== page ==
Dave Reid

Mercy Housing Lakefront Presents Updated Design to East Side Residents (Renderings)

By - Nov 17th, 2010 01:05 pm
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Corner Perspective

Corner Perspective

At last night’s East Side town hall meeting Mercy Housing Lakefront presented a further refined design for an $8.5 million apartment building to be constructed at the corner of N. Farwell Ave. and Thomas St. on Milwaukee’s East Side.  The original designs, presented last March, called for a 9-story, 75 unit building, but the original proposal faced opposition from the neighborhood residents in a large part due to its height.  In response to those concerns the proposal presented last night had been considerably scaled down.

Mercy Housing Lakefront is now proposing a 5-story, 54-unit, 55-foot-tall building.  The design places the mass of the building along N. Murray Ave. and Thomas St., completing the urban form along those streets, while setting back the upper floors along N. Farwell. Ave.  The new design ties together the existing US Bank building with the new structure by matching the masonry materials along the first two-stories of the new building with the US Bank building, and sets the building apart at the upper floors with a change in brick color.  The site was chosen in part because of Mercy Housing Lakefront’s desire to provide workforce housing on the East Side of Milwaukee, and in part because US Bank is a long-term investment partner of Mercy Housing Lakefront.  The plans include creating a third floor green roof, if an MMSD grant can be obtained, and applying for LEED certification.  The plan includes 48 public parking spots accessed at-grade, and one parking spot per unit for apartment dwellers.  Additionally, the new design will have curb bump-outs, a garden wall to mask the US Bank drive-thru, an additional 13 on-street parking spots, two fewer curb cuts, and a parking garage hidden by backlit storefront style windows.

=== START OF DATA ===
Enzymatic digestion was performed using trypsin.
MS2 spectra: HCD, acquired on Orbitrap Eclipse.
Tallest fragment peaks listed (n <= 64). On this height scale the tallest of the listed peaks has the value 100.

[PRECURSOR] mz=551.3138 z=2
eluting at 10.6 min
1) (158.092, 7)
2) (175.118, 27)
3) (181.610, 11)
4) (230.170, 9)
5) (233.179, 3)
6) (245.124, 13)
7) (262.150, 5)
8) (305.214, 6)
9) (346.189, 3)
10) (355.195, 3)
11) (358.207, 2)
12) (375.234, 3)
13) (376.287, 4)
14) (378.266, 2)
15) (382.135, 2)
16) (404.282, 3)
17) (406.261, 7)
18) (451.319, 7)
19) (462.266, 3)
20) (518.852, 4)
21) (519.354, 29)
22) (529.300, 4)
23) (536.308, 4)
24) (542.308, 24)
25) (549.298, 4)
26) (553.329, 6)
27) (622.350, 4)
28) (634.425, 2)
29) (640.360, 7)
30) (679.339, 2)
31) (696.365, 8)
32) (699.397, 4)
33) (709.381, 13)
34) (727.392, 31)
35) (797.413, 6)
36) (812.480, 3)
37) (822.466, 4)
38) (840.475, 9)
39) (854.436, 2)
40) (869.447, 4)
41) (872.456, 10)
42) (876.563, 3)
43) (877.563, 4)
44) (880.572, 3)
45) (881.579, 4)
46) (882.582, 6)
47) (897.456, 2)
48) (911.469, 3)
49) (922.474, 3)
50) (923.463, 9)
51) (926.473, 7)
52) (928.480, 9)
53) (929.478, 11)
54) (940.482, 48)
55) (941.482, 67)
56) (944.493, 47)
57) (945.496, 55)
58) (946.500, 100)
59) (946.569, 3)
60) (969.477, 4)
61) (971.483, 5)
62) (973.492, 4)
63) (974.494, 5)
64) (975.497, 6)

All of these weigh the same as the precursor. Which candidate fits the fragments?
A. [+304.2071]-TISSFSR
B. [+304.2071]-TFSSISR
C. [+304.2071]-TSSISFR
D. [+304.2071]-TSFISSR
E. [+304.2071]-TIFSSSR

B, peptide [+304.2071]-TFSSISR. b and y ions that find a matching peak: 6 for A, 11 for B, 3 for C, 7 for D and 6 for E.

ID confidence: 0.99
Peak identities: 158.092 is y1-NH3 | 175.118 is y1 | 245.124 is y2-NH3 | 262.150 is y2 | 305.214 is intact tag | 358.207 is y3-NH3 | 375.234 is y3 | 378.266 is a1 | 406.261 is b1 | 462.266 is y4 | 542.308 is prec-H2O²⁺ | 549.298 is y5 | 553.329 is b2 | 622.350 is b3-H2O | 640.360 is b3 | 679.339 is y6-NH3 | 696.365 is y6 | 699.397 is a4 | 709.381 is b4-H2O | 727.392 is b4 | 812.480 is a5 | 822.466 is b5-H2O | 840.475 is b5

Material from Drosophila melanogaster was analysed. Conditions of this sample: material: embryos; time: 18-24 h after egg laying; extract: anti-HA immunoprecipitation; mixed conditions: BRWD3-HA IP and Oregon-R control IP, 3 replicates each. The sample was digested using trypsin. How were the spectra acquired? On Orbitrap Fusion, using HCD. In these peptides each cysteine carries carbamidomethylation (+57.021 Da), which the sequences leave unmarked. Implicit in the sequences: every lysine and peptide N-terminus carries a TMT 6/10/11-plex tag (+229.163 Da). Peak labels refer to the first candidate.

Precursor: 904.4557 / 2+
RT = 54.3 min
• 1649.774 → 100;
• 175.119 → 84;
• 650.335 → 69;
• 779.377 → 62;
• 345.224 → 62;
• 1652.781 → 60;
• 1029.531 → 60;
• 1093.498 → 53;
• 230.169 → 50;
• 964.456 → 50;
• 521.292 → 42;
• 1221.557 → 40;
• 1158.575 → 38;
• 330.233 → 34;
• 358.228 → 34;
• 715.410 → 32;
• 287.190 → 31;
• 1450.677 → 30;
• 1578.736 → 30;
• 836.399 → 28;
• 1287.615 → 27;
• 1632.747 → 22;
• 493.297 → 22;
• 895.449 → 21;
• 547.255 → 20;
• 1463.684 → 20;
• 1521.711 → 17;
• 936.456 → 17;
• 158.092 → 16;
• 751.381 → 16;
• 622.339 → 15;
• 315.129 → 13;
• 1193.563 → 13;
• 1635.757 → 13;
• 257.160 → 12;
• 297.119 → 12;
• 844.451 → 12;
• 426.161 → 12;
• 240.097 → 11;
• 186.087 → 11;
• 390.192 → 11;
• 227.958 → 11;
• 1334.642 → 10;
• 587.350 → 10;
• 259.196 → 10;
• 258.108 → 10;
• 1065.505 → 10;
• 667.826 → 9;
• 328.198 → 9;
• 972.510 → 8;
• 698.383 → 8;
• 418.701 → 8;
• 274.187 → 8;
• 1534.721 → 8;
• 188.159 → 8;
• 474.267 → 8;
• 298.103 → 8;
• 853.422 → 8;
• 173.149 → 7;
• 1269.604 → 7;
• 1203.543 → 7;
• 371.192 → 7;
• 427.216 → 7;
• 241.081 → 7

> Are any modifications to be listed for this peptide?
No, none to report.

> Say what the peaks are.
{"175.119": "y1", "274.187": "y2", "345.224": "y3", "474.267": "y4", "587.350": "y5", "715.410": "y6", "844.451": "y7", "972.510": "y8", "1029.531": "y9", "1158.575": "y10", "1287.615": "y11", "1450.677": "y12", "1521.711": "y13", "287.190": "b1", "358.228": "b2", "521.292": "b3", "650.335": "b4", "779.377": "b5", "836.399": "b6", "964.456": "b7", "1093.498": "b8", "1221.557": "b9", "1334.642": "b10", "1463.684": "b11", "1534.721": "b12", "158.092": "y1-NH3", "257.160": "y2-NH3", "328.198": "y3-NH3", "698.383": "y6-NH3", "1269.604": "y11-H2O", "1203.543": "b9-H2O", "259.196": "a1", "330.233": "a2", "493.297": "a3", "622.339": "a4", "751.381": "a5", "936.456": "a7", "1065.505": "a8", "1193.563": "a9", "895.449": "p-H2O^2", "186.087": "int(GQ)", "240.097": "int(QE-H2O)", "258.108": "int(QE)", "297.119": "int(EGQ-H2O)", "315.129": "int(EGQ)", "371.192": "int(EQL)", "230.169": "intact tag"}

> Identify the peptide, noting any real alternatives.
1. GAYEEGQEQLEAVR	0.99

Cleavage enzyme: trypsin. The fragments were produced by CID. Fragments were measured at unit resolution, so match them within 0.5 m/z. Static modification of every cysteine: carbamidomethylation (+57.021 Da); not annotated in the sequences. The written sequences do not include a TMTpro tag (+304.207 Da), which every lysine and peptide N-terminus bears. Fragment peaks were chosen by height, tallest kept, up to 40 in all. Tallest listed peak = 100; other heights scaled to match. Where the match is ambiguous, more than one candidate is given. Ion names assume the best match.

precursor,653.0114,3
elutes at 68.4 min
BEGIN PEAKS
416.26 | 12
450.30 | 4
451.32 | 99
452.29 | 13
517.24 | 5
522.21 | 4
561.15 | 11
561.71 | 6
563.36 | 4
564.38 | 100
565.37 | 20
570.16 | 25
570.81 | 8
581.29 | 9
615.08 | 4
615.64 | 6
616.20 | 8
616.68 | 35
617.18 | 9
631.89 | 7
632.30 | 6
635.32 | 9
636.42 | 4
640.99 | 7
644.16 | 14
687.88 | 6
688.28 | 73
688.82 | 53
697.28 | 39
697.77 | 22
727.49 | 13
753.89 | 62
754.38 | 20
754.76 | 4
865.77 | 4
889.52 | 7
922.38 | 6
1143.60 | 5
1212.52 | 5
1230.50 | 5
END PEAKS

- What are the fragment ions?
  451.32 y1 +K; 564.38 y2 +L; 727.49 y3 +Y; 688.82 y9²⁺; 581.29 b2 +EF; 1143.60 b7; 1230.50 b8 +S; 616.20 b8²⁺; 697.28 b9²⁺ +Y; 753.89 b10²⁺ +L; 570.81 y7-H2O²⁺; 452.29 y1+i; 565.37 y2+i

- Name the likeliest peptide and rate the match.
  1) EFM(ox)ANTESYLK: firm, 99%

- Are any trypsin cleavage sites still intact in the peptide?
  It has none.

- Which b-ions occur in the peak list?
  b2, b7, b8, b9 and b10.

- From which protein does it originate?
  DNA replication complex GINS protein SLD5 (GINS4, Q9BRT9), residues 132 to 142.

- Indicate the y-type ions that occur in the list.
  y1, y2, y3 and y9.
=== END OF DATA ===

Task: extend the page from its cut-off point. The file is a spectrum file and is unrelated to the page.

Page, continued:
The questions raised at this meeting weren’t all too different from what are faced by many East Side proposals.  Though, in this case there was a consistent theme regarding the number of East Side apartment vacancies, and whether or not this was “needed.”   Residents questioned why the parking wasn’t underground, the project’s density, impact on congestion, the use of WHEDA tax credits, and its design.  Sandra McSweeney went so far as to state “I think this building is not consistent with the neighborhood.”  The most heated topic of the night seemed to revolve around parking, despite the facts that this building replaces all of the existing public parking, adds on-street spots, and has one parking spot per apartment.

Despite the opposition, there was some support for the project.  One resident referred to the parking lot as a blight.  Jeff Jordan argued that hospital staff often have to take bus rides for over an hour to get to work, and car ownership costs between $6,000-$8,000 a year, so having the option to live across the street would help many potential residents.  Another resident, in fact a landlord in the area, made a passionate speech saying  “if we open our minds and hearts then we have to support this project.”